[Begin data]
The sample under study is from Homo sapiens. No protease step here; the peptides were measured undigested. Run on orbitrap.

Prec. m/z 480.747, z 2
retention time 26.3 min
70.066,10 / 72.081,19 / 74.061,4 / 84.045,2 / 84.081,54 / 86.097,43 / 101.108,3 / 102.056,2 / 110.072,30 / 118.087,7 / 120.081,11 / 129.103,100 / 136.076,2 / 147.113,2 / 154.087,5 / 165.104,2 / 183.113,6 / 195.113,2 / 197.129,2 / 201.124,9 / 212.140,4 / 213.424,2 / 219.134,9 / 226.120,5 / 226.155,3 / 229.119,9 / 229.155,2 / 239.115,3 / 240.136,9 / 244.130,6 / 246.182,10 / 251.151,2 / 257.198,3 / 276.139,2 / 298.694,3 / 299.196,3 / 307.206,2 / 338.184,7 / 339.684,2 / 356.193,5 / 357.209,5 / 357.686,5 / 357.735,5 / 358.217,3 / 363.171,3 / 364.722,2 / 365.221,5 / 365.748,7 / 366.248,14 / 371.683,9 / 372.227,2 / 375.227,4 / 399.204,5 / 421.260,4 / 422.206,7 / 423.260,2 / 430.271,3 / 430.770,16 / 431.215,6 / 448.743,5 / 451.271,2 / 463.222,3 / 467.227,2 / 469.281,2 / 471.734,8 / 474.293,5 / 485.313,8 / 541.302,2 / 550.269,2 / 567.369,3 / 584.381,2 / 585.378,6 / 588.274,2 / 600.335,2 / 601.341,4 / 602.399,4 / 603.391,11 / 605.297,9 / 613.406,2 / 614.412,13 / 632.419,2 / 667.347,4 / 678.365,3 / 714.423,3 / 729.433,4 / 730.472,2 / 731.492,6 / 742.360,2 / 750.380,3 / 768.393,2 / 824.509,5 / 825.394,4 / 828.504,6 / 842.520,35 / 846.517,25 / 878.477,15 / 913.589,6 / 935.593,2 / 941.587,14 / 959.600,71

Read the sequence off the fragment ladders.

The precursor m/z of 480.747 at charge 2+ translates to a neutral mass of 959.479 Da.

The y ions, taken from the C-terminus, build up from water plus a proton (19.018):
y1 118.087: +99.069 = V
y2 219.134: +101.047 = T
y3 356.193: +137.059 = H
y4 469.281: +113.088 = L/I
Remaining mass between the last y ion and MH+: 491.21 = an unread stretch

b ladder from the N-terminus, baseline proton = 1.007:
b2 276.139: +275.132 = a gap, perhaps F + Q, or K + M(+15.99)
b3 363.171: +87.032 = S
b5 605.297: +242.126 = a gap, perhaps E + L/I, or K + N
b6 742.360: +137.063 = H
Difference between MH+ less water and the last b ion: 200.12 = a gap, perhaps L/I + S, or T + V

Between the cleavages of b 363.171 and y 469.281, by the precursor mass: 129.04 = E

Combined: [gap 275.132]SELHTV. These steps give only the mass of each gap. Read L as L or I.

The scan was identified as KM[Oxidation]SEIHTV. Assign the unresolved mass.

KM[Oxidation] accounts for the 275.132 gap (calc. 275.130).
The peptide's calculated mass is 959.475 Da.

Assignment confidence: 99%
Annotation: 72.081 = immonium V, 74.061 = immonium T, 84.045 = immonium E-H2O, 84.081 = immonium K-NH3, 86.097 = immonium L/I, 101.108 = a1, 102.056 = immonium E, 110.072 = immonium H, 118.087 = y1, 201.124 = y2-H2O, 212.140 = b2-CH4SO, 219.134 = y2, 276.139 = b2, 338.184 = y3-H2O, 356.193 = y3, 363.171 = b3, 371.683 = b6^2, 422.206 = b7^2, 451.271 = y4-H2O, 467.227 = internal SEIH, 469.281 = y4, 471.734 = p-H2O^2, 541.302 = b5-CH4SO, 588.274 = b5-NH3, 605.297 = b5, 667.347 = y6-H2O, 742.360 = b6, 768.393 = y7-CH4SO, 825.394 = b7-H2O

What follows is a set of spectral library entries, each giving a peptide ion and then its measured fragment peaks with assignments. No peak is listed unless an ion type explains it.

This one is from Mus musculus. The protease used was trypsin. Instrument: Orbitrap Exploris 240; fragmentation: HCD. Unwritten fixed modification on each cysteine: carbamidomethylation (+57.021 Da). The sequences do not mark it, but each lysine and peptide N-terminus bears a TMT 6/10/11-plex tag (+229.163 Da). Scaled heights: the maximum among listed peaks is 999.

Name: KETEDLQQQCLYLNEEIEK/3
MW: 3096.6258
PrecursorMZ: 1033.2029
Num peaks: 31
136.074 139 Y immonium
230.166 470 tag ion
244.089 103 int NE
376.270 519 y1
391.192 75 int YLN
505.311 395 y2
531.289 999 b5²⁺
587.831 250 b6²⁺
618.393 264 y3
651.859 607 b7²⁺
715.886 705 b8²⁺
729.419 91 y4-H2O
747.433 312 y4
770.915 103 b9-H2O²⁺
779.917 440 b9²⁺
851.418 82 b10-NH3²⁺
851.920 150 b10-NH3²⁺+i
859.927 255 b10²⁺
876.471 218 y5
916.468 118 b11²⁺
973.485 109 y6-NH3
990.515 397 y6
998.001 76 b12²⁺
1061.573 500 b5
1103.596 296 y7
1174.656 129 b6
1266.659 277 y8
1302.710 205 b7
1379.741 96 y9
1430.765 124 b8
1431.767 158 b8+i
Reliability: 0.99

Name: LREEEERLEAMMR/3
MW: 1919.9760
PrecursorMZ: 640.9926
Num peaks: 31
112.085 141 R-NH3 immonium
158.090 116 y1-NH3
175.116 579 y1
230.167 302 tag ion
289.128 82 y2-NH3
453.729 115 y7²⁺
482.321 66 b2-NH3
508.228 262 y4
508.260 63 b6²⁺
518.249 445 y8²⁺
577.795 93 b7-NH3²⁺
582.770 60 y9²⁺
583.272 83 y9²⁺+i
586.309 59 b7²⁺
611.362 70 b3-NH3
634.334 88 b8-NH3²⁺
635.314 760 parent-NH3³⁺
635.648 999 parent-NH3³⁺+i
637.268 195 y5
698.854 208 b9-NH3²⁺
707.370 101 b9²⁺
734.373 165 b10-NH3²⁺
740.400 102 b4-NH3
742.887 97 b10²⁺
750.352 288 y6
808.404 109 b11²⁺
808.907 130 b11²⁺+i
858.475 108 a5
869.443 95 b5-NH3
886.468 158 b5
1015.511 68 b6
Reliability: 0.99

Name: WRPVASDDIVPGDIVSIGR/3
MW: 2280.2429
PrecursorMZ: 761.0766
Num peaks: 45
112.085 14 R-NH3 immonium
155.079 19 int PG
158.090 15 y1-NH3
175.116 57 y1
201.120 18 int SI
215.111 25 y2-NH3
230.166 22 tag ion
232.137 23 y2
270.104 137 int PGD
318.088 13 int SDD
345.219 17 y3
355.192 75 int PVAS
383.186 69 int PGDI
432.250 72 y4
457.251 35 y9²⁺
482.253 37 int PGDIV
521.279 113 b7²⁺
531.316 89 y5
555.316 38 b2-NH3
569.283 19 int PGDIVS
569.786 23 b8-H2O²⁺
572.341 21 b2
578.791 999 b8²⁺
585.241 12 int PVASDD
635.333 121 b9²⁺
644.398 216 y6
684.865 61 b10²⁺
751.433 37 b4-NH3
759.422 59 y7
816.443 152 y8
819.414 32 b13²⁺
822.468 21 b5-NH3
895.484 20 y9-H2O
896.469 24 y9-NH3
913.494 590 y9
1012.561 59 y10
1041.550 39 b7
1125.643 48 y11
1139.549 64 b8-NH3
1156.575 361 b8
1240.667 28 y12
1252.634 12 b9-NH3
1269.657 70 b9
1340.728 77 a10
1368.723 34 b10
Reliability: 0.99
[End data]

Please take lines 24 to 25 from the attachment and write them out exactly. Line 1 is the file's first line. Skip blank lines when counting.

Assignment confidence: 99%
Annotation: 72.081 = immonium V, 74.061 = immonium T, 84.045 = immonium E-H2O, 84.081 = immonium K-NH3, 86.097 = immonium L/I, 101.108 = a1, 102.056 = immonium E, 110.072 = immonium H, 118.087 = y1, 201.124 = y2-H2O, 212.140 = b2-CH4SO, 219.134 = y2, 276.139 = b2, 338.184 = y3-H2O, 356.193 = y3, 363.171 = b3, 371.683 = b6^2, 422.206 = b7^2, 451.271 = y4-H2O, 467.227 = internal SEIH, 469.281 = y4, 471.734 = p-H2O^2, 541.302 = b5-CH4SO, 588.274 = b5-NH3, 605.297 = b5, 667.347 = y6-H2O, 742.360 = b6, 768.393 = y7-CH4SO, 825.394 = b7-H2O